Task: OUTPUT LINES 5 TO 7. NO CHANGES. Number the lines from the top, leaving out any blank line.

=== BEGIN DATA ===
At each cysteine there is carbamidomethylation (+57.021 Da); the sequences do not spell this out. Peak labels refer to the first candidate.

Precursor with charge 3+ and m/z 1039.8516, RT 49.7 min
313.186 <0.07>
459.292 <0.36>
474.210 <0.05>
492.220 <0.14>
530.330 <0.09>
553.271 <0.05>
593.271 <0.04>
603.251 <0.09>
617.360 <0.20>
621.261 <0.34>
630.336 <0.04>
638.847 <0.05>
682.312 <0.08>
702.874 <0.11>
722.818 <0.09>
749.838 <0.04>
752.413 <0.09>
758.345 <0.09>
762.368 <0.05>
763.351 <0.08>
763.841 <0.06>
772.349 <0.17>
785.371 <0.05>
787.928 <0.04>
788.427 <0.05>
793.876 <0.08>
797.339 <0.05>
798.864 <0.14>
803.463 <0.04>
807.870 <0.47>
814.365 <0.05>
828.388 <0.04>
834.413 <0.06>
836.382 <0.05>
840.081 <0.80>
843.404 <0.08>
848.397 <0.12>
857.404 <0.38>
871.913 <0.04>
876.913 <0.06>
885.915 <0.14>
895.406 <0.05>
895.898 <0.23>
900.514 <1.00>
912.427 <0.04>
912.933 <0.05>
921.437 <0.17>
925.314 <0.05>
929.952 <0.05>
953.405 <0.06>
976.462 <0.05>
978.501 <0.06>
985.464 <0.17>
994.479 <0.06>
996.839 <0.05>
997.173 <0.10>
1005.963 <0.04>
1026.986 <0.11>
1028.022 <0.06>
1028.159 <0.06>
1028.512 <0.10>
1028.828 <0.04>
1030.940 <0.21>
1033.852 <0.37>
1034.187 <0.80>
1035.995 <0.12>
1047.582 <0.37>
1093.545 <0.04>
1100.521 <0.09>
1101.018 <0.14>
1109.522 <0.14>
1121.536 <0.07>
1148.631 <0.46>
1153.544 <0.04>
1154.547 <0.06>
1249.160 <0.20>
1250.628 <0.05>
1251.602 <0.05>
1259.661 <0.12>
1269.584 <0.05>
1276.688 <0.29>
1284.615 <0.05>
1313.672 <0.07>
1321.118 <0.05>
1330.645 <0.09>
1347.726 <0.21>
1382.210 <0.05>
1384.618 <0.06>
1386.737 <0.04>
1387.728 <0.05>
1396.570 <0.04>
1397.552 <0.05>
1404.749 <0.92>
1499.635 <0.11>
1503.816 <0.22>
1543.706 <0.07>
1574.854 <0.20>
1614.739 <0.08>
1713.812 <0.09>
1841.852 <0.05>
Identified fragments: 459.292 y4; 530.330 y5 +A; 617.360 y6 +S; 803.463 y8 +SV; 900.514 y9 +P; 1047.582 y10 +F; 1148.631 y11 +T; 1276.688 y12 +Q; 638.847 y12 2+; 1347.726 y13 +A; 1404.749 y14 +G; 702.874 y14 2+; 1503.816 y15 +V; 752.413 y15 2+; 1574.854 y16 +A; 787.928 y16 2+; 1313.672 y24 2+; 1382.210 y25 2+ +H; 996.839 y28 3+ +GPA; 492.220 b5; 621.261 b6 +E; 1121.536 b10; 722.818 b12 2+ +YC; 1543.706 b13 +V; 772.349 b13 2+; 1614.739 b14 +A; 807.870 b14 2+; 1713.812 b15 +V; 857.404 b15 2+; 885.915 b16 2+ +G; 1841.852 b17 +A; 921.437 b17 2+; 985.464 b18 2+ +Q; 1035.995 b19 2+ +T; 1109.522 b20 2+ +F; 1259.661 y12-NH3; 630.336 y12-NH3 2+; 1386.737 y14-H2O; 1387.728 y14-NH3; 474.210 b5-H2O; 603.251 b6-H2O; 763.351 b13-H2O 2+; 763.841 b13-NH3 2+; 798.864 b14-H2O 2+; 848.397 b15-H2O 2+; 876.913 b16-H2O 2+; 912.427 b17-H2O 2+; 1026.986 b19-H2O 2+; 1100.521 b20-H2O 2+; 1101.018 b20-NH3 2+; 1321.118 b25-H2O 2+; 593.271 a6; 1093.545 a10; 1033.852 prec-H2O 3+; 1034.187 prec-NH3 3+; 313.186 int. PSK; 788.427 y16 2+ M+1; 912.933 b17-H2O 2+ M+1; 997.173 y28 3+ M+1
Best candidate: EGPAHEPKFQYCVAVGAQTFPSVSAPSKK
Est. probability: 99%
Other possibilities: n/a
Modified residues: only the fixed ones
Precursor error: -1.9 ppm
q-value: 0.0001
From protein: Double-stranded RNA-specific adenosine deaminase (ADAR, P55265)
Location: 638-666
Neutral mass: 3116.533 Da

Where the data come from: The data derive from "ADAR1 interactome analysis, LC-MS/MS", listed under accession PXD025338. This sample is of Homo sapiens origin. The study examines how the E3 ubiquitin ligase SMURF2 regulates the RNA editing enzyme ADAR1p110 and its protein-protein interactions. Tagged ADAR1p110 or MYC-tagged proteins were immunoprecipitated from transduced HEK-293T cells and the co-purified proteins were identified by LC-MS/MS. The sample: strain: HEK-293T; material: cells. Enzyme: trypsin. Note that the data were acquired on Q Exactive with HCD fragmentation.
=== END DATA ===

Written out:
474.210 <0.05>
492.220 <0.14>
530.330 <0.09>